The competition regulator has launched an inquiry into foreign exchange services for SMEs and consumers, noting that Australia is one of the most expensive places to trade currency.
Many Australian businesses buy or sell in foreign currencies, and money is regularly sent overseas for business and travel purposes.
But ACCC chair Rod Sims expressed concern that Australians may be getting ripped off in the process.
“The World Bank has reported that Australians sent around AU$8.8 billion overseas in 2016. Yet they also found that Australia is the third most expensive G20 country for consumers and small businesses to send money from,” he said in announcing the inquiry.
“This means that if you send AU$1,000 overseas from Australia, on average you’ll pay AU$9 more than if you sent an equivalent amount from the United Kingdom, and AU$23 more than if you sent it from the United States.
“Given the amount of funds Australians remit, these higher charges can amount to hundreds of millions of dollars each year across the economy.”
As such, the ACCC will begin investigating why these prices are being charged by the major players in Australia, including the big four banks.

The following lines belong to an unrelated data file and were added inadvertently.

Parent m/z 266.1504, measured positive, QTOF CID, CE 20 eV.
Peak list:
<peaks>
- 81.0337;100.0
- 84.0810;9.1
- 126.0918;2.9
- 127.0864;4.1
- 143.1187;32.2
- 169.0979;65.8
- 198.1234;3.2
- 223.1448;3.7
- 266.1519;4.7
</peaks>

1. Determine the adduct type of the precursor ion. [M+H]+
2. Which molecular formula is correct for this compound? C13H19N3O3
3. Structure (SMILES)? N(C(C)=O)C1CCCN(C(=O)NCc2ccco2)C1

This will include exploring the degree of price competition currently at play and any potential restrictions on new players entering the market.
Another core facet of the inquiry will be the presentation of currency prices and whether they are potentially misleading.
It comes after the Productivity Commission’s Report on Competition in the Australian Financial System recommended that the ACCC, in conjunction with ASIC, investigate whether current disclosure methods and practices are effective.
“The exchange rate you Google is not the exchange rate you get from the big four banks. The difference is known as the ‘mark-up’, and it’s often a big part of the price consumers pay when converting currency,” said Mr Sims.
“Many consumers have complained to the ACCC about these high mark-ups, as well as the transaction fees that often apply on top of that.”
Mr Sims said the ACCC will approach the inquiry “with an open mind” but is looking to make recommendations where appropriate to ensure currency buyers are benefitting from adequate disclosure and marketplace competition.
“We are keen to hear from consumers, consumer advocacy groups, small businesses and foreign currency suppliers on their experience on a range of issues, including transparency of pricing, costs, barriers to entry, and other factors affecting competition in the sector,” he said.
Adam Zuchetti is the editor of My Business, and has steered the publication’s editorial direction since early 2016.